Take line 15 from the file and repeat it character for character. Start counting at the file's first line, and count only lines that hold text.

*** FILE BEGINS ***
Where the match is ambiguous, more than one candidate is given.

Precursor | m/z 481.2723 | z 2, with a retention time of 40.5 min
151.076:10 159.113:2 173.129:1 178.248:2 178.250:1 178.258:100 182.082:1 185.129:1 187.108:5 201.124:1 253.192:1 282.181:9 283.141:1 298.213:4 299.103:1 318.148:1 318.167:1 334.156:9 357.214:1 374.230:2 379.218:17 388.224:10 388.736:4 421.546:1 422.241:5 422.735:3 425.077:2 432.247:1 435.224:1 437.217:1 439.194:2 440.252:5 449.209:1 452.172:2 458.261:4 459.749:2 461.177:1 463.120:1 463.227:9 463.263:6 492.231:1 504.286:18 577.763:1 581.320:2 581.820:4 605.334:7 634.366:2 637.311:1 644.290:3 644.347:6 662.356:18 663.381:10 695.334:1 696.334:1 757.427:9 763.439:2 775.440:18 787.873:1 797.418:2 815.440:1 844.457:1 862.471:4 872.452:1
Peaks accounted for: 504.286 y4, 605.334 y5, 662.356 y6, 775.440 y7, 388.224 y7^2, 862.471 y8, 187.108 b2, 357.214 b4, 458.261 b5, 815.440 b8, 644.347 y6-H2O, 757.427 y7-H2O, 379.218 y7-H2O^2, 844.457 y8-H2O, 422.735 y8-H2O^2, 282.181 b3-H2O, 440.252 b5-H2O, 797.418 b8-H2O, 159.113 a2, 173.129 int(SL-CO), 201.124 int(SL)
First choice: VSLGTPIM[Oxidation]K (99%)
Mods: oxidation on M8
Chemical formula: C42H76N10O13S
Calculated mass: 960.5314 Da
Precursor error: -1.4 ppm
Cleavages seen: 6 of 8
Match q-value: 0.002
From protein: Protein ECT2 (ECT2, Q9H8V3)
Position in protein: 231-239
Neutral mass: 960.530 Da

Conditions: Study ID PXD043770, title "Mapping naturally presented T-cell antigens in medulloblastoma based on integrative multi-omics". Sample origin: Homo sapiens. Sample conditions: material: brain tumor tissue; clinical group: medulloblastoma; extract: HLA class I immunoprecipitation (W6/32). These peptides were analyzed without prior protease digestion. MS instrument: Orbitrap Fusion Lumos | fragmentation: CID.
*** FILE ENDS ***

Conditions: Study ID PXD043770, title "Mapping naturally presented T-cell antigens in medulloblastoma based on integrative multi-omics". Sample origin: Homo sapiens. Sample conditions: material: brain tumor tissue; clinical group: medulloblastoma; extract: HLA class I immunoprecipitation (W6/32). These peptides were analyzed without prior protease digestion. MS instrument: Orbitrap Fusion Lumos | fragmentation: CID.